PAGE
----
Meetings are only used to collect information to help you progress, or to make an important decision. This really helps a remote culture. Reducing the amount of meetings by having a good culture of autonomy is something I evangelise and have seen work really well in my career, especially in remote cultures.
4. What does work-life balance mean to you and how do you work to achieve that goal?
It’s challenging and always fluctuates. For me, it’s a balance between achieving my professional and personal goals. I don’t believe in doing all personal tasks outside of business hours.
Society is starting to really see how work and life can mix together to make people more efficient and happier in their life. It’s a huge competitive edge for attracting the best talent too. I am so much happier when I am ticking off boxes on both sides of my life throughout the day.
We’re all human after all, we should embrace that diversity and have empathy for our fellow workmates.
5. In the past 12 months, have you started/stopped any routines or habits to change your life?
COVID has impacted everything in my routine. I am big on sport so cycling, baseball and rock climbing aren’t able to be done well or at all during this time. I have replaced these activities with running, walking and Zoom calls with friends to replicate after work drinks, dinners, birthdays and even playing cards.
The biggest routine change for me is replacing the morning commute. I would always catch the train to work and it was a good transition for me. Now, I get up and walk for a few KMs to replace that void. I even do it if the weather is terrible. So far it’s bearable, especially with podcasts.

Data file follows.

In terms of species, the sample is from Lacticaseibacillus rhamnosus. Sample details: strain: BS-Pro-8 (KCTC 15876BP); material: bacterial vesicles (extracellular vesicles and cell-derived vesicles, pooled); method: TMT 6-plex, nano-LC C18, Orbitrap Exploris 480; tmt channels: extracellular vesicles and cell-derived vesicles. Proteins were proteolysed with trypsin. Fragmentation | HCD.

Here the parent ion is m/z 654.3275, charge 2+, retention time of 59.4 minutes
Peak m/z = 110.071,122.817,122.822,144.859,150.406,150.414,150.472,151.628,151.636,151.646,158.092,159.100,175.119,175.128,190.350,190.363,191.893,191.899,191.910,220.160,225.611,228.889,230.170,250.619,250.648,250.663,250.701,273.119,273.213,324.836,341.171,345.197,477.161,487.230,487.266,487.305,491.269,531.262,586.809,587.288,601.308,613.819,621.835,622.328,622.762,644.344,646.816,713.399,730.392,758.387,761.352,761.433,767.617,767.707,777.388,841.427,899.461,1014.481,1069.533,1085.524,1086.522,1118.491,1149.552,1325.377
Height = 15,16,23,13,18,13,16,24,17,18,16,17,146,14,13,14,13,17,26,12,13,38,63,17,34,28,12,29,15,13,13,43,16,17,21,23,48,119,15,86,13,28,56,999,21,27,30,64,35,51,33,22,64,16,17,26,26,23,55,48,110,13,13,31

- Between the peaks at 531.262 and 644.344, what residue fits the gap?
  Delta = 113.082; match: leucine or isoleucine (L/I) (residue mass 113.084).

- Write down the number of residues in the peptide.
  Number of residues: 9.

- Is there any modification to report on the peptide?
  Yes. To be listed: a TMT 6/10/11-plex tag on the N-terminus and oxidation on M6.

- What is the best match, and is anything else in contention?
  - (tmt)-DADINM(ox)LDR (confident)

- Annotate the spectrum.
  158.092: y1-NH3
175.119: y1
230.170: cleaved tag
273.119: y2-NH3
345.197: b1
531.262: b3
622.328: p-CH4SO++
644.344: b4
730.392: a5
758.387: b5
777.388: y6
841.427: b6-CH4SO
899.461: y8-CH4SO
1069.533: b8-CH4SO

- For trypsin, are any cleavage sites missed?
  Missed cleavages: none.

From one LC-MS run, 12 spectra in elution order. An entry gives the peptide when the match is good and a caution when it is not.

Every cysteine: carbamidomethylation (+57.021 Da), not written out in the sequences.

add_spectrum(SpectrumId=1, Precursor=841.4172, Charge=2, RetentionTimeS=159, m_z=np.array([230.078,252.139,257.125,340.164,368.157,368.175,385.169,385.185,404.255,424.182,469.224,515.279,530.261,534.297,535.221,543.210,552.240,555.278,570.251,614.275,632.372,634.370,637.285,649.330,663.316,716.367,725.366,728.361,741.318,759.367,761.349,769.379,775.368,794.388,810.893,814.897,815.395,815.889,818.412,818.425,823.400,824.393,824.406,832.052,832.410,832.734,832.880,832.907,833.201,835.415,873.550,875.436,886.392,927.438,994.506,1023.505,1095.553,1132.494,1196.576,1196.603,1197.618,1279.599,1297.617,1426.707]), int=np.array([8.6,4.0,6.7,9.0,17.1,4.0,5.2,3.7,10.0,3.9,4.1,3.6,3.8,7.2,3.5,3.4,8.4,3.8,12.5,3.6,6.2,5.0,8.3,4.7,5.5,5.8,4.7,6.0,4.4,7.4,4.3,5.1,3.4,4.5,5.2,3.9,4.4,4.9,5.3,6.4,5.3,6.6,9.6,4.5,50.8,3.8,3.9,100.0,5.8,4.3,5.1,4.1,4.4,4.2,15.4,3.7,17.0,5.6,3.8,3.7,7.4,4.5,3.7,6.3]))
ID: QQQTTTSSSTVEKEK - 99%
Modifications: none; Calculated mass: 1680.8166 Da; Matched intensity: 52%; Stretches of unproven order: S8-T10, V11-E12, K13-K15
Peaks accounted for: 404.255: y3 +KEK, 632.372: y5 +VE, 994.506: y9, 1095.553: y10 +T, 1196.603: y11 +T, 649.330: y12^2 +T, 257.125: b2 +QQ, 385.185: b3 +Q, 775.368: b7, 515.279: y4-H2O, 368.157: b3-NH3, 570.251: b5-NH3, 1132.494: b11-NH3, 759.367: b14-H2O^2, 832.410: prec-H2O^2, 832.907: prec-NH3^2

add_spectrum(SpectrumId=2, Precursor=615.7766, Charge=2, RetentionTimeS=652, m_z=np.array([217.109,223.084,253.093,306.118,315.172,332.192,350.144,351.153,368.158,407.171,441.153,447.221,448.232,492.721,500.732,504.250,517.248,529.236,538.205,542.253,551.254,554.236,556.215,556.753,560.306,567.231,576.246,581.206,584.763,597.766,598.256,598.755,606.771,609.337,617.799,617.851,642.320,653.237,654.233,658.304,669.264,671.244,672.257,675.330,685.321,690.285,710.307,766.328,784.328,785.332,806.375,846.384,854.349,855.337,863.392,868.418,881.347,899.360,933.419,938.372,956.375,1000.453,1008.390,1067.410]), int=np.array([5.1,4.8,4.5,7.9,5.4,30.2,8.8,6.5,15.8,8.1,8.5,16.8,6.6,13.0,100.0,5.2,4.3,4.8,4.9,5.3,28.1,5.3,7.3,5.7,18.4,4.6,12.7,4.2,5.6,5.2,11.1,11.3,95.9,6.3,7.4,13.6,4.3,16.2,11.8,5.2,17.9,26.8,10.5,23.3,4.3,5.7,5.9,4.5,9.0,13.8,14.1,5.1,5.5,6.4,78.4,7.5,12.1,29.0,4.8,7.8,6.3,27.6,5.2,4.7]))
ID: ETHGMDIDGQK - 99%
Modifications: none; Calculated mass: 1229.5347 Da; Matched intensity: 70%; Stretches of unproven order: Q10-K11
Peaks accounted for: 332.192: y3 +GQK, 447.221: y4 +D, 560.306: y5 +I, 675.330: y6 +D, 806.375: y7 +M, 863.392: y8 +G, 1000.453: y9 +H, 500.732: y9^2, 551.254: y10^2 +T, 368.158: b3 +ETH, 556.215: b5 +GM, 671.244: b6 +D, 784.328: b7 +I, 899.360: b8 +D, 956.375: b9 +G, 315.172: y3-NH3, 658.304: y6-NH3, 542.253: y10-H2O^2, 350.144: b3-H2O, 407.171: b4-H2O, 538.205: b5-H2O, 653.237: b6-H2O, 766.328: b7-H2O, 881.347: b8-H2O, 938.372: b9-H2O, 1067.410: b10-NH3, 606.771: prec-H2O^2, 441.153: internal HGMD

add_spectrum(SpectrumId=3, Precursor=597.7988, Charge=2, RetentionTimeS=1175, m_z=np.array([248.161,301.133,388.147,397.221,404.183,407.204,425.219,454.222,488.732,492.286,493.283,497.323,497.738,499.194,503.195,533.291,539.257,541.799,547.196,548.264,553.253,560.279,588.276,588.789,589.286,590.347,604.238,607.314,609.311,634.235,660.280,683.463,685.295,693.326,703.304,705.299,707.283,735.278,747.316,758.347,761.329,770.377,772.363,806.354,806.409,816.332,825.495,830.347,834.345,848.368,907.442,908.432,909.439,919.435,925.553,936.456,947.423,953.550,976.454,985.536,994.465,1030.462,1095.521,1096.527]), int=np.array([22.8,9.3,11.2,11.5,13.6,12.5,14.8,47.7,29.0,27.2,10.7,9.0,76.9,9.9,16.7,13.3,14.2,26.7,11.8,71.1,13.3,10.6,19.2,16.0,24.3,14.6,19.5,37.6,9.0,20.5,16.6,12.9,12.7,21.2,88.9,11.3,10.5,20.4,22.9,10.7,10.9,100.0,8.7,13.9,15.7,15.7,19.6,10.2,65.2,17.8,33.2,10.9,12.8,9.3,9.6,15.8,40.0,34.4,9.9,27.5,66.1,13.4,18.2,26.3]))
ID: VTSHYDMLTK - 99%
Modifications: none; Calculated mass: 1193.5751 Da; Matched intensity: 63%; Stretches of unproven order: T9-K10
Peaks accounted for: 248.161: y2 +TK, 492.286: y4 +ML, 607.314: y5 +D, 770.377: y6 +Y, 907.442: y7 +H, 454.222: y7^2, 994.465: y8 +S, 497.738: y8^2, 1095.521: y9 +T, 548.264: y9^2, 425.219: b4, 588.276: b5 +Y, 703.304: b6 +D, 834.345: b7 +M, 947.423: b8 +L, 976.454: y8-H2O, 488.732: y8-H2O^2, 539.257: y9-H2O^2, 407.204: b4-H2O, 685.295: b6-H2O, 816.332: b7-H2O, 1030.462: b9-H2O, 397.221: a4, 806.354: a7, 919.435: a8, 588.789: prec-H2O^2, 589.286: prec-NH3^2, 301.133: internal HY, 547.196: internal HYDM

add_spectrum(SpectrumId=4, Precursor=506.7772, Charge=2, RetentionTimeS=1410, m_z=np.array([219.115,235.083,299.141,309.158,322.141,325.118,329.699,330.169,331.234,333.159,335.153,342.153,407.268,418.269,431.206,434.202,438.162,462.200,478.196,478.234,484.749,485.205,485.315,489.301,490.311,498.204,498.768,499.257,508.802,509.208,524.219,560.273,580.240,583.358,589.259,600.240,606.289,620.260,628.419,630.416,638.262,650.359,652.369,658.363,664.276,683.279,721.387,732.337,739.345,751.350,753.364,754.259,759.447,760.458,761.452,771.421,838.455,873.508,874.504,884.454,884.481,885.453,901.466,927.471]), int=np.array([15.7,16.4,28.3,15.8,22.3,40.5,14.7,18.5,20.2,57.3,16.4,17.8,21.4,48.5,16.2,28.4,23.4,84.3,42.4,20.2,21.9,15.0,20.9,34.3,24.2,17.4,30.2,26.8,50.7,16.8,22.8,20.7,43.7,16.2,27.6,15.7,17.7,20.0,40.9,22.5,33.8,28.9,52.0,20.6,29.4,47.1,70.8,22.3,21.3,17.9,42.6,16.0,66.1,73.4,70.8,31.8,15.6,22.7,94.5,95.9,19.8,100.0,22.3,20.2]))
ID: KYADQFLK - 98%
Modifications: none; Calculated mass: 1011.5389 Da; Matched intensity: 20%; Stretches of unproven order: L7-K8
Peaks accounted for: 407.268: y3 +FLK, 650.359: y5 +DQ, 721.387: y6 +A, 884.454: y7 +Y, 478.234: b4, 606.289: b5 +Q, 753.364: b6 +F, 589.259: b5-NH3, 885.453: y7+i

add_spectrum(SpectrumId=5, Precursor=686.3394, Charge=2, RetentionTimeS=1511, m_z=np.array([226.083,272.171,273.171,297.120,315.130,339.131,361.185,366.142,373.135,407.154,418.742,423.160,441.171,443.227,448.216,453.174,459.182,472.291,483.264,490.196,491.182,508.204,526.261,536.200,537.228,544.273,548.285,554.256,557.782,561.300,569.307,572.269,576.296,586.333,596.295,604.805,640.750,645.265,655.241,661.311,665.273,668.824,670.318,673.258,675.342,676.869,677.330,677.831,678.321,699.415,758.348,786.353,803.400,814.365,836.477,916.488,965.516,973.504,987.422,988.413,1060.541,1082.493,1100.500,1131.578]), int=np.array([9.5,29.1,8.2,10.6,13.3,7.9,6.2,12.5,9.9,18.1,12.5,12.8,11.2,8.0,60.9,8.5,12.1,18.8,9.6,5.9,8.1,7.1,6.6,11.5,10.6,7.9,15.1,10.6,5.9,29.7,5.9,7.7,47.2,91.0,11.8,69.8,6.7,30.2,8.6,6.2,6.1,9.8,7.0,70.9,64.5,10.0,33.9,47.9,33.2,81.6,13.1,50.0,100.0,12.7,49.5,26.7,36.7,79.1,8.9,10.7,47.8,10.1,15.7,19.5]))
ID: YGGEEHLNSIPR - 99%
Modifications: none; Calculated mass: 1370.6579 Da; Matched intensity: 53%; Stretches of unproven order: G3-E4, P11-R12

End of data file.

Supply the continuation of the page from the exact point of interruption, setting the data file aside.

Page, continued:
Do you have any favourite books, podcasts or newsletters that you’d like to recommend?
I am an avid listener of the Intercom product podcast, but really enjoyed the “Scale Up” podcast that goes through some Australian Start-Ups and their journey to becoming established.
For books, I recently finished and enjoyed The Subtle Art of Not Giving a F*ck by Mark Manson. It’s a great no BS way of describing ways you can find inner happiness and strive toward your goals. There is great research and evidence to support his message too.
Right now, I am reading Drive by Daniel H. Pink. It has some great validation and evidence to the way intrinsic motivation can be a key ingredient in your successful and happier team culture.
I have recently subscribed to “Dear Valued User…” It’s an email list that assesses emails from businesses to users and breaks down how well the messaging is. It’s early days, but I am liking what I see.
Are there any products, gadgets or apps that you can’t live without?
I’m a minimalist. I’m trying to reduce the amount of technology asking for my attention. However, I am finding more and more value in a smart enabled home. I have been using Amazon Alexa, Lifx, Chime and some smart enabled PowerPoints to help me control my home with my voice more than my fingers. It’s pretty cool.
If you could read an interview about work-life balance by anyone, who would that be?
I am always impressed by the amount of work Jonathon Courtney puts into AJ&Smart. I would be super interested in how he goes about it. Or Julie Zhuo, she would be great to learn from about how she goes about her day personally and with her teams.
9. Do you have any last thoughts on work, life or balance that you’d like to share with our readers?
Work-life balance is here to stay, businesses should embrace it, rather than push it away. There is a lot of evidence to support it and its value to humans and businesses. I don’t know how I would adapt if I had to work in an environment that wasn’t flexible.
I feel fortunate to work in an industry that has that freedom. I have no idea how other industries would take on similar levels of flexibility. There would definitely be a way though. It’s time to innovate the working cultures of the world!